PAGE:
Why is the format in printf marked as restrict?

I just happened to look at the prototype of the printf (and other fprintf class of functions) -

int printf(const char * restrict format, ...);

The keyword restrict if I understand correctly disallows access to the same object through two pointers if one of them is marked restrict.

An example that cites the same from the C standard is here.

One benefit of marking the format as restrict I think is saving the function from the chance that the format string might get modified during the execution (say because of the %n format specifier).

But does this impose a bigger constraint? Does this make the following function call invalid?

char format[] = "%s";
printf(format, format);

Because there is clearly an aliasing here. Why was the restrict keyword added to the format argument of printf?



answered 1 week ago HolyBlackCat #1


During each execution of a block in which a restricted pointer P is declared (typically each execution of a function body in which P is a function parameter), if some object that is accessible through P (directly or indirectly) is modified, by any means, then all accesses to that object (both reads and writes) in that block must occur through P (directly or indirectly), otherwise the behavior is undefined.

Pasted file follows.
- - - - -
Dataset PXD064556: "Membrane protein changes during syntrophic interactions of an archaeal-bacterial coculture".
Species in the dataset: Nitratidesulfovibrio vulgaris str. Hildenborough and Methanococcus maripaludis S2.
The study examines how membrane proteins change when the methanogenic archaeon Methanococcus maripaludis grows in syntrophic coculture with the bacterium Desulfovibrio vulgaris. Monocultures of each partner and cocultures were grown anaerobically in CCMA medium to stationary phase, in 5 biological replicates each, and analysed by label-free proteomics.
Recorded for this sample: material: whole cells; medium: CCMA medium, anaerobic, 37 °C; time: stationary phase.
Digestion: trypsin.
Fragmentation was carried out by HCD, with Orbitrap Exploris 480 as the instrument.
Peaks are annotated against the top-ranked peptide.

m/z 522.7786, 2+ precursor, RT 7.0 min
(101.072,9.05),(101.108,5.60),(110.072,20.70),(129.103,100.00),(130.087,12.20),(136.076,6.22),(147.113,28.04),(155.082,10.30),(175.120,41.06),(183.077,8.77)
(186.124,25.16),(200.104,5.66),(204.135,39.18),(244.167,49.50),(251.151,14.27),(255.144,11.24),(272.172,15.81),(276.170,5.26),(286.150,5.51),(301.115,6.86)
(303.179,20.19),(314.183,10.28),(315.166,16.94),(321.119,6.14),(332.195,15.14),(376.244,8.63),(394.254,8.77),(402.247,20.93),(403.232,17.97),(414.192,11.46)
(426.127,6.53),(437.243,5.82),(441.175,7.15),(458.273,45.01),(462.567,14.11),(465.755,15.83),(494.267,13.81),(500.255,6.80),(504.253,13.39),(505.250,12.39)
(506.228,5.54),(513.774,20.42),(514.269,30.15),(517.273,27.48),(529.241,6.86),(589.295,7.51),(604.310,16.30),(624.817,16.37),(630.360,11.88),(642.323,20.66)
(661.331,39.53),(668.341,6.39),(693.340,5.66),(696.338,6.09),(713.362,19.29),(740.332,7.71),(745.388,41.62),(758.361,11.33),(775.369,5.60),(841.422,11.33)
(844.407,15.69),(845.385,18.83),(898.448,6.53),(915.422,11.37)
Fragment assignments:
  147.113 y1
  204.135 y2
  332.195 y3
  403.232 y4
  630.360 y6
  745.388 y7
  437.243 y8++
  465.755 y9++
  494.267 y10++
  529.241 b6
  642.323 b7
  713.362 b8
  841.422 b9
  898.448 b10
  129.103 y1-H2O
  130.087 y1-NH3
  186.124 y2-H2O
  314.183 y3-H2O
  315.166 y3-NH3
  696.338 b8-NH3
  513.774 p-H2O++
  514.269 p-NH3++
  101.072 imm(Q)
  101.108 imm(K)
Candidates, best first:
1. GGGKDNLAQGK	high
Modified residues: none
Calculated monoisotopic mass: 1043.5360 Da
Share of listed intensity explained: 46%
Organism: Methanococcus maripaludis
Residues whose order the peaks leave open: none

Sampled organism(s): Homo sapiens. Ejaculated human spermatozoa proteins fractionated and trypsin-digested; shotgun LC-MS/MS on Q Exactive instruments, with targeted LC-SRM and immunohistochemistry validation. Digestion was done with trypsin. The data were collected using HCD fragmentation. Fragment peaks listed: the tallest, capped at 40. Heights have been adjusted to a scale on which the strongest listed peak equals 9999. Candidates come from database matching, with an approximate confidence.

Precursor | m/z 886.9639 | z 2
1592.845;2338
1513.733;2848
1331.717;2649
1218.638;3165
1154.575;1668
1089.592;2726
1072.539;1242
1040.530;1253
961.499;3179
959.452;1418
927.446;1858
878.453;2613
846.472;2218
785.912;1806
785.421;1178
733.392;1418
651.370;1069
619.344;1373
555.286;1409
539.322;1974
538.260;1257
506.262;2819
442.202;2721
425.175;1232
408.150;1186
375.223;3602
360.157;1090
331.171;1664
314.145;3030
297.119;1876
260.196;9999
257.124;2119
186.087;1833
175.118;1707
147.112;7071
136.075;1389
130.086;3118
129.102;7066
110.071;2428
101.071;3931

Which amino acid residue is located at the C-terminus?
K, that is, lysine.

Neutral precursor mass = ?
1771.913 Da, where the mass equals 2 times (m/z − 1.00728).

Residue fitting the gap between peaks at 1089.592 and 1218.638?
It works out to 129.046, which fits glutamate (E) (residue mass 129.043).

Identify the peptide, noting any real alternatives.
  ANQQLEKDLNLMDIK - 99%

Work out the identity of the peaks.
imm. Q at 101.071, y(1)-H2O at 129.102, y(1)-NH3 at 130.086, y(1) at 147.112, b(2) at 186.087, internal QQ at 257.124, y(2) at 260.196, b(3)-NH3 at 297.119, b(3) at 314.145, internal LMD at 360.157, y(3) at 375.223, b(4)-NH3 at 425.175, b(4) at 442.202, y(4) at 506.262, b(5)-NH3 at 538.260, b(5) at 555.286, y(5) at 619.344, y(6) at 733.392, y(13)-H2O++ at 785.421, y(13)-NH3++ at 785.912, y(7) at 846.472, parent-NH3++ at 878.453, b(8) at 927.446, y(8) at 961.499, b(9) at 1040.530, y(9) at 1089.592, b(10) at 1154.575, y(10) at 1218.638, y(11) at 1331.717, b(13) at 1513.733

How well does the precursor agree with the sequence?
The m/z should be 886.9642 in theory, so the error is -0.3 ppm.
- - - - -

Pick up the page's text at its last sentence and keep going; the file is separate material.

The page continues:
(emphasis mine)

It means that:

char format[] = "%s";
printf(format, format);

Is well-defined because printf won't attempt to modify format.

The only thing that restrict makes undefined is 'writing to the format string using %…n while printf is running' (e.g. char f[] = "%hhn"; printf(f, (signed char *)f);).

Why was the restrict keyword added to the format argument of printf?

restrict is essentially a hint the compiler might use to optimize your code better.

Since restrict may or may not make code run faster, but it can never make it slower (assuming the compiler is sane), it should be used always, unless:

  • Using it would cause UB
  • It makes no significant performance improvement in this specific case

answered 1 week ago chux #2

Why is the format in printf marked as restrict?

int printf(const char * restrict format, ...);

The restrict in some_type * restrict format is a "contract" between the calling code and the function printf(). It allows the printf() to assume the only possible changes to the data pointed to by format occur to what the function does directly and not a side effect of other pointers.

This allows printf() to consist of code that does not concern itself with a changing format string by such side effects.

Since format points to const data, printf() is not also allowed to change the data. Yet this is ancillary to the restrict feature.

Consider pathological code below. It violates the contract as printf() may certainly alter the state of *stdout, which in turn can alter .ubuf.

strcpy(stdout->ubuf, "%s");
printf(stdout->ubuf, "Hello World!\n");

@HolyBlackCat has a good "%n" example.

Key: restrict requires the calling code to not pass as format, any pointer to a string that may change due to printf() operation.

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